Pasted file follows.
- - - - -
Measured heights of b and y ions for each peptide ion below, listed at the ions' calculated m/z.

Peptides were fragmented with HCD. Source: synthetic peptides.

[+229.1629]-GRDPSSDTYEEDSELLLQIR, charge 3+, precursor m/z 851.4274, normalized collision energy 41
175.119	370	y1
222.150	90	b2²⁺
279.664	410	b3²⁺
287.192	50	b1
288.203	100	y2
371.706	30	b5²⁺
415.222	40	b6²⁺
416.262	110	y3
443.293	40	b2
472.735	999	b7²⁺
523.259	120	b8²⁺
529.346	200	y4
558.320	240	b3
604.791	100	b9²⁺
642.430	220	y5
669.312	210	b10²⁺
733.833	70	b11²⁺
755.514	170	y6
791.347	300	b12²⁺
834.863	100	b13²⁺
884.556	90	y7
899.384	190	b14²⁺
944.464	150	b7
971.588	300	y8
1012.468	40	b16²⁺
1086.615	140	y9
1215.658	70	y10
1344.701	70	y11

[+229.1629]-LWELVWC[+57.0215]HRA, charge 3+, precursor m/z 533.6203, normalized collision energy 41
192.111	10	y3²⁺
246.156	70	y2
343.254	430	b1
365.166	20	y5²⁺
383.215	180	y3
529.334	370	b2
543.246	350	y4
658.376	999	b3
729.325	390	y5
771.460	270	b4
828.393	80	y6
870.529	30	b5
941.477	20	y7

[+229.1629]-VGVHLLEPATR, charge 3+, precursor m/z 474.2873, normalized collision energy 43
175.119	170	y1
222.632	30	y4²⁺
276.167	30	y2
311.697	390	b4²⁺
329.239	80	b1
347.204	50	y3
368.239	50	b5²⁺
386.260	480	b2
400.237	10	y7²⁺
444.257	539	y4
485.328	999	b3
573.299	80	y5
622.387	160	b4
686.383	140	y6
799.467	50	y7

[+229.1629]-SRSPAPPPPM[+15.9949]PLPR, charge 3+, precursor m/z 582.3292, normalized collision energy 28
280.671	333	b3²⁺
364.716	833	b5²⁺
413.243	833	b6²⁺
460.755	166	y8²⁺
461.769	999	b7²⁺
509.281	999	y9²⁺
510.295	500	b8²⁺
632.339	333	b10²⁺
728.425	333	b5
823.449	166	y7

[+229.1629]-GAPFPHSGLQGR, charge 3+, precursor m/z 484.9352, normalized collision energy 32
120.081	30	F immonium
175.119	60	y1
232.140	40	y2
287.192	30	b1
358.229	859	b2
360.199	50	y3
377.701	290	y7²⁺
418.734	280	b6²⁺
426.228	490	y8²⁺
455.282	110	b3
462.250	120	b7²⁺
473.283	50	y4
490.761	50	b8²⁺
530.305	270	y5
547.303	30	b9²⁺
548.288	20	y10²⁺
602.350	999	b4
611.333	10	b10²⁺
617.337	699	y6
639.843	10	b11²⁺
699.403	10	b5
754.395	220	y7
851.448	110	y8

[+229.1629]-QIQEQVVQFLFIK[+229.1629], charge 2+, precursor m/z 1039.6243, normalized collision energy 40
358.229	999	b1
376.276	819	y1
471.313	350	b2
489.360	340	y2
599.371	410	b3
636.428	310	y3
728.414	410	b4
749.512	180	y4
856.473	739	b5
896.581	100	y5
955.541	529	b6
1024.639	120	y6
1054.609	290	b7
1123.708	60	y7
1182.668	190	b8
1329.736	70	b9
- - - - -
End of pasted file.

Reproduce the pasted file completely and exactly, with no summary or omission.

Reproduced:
Measured heights of b and y ions for each peptide ion below, listed at the ions' calculated m/z.

Peptides were fragmented with HCD. Source: synthetic peptides.

[+229.1629]-GRDPSSDTYEEDSELLLQIR, charge 3+, precursor m/z 851.4274, normalized collision energy 41
175.119	370	y1
222.150	90	b2²⁺
279.664	410	b3²⁺
287.192	50	b1
288.203	100	y2
371.706	30	b5²⁺
415.222	40	b6²⁺
416.262	110	y3
443.293	40	b2
472.735	999	b7²⁺
523.259	120	b8²⁺
529.346	200	y4
558.320	240	b3
604.791	100	b9²⁺
642.430	220	y5
669.312	210	b10²⁺
733.833	70	b11²⁺
755.514	170	y6
791.347	300	b12²⁺
834.863	100	b13²⁺
884.556	90	y7
899.384	190	b14²⁺
944.464	150	b7
971.588	300	y8
1012.468	40	b16²⁺
1086.615	140	y9
1215.658	70	y10
1344.701	70	y11

[+229.1629]-LWELVWC[+57.0215]HRA, charge 3+, precursor m/z 533.6203, normalized collision energy 41
192.111	10	y3²⁺
246.156	70	y2
343.254	430	b1
365.166	20	y5²⁺
383.215	180	y3
529.334	370	b2
543.246	350	y4
658.376	999	b3
729.325	390	y5
771.460	270	b4
828.393	80	y6
870.529	30	b5
941.477	20	y7

[+229.1629]-VGVHLLEPATR, charge 3+, precursor m/z 474.2873, normalized collision energy 43
175.119	170	y1
222.632	30	y4²⁺
276.167	30	y2
311.697	390	b4²⁺
329.239	80	b1
347.204	50	y3
368.239	50	b5²⁺
386.260	480	b2
400.237	10	y7²⁺
444.257	539	y4
485.328	999	b3
573.299	80	y5
622.387	160	b4
686.383	140	y6
799.467	50	y7

[+229.1629]-SRSPAPPPPM[+15.9949]PLPR, charge 3+, precursor m/z 582.3292, normalized collision energy 28
280.671	333	b3²⁺
364.716	833	b5²⁺
413.243	833	b6²⁺
460.755	166	y8²⁺
461.769	999	b7²⁺
509.281	999	y9²⁺
510.295	500	b8²⁺
632.339	333	b10²⁺
728.425	333	b5
823.449	166	y7

[+229.1629]-GAPFPHSGLQGR, charge 3+, precursor m/z 484.9352, normalized collision energy 32
120.081	30	F immonium
175.119	60	y1
232.140	40	y2
287.192	30	b1
358.229	859	b2
360.199	50	y3
377.701	290	y7²⁺
418.734	280	b6²⁺
426.228	490	y8²⁺
455.282	110	b3
462.250	120	b7²⁺
473.283	50	y4
490.761	50	b8²⁺
530.305	270	y5
547.303	30	b9²⁺
548.288	20	y10²⁺
602.350	999	b4
611.333	10	b10²⁺
617.337	699	y6
639.843	10	b11²⁺
699.403	10	b5
754.395	220	y7
851.448	110	y8

[+229.1629]-QIQEQVVQFLFIK[+229.1629], charge 2+, precursor m/z 1039.6243, normalized collision energy 40
358.229	999	b1
376.276	819	y1
471.313	350	b2
489.360	340	y2
599.371	410	b3
636.428	310	y3
728.414	410	b4
749.512	180	y4
856.473	739	b5
896.581	100	y5
955.541	529	b6
1024.639	120	y6
1054.609	290	b7
1123.708	60	y7
1182.668	190	b8
1329.736	70	b9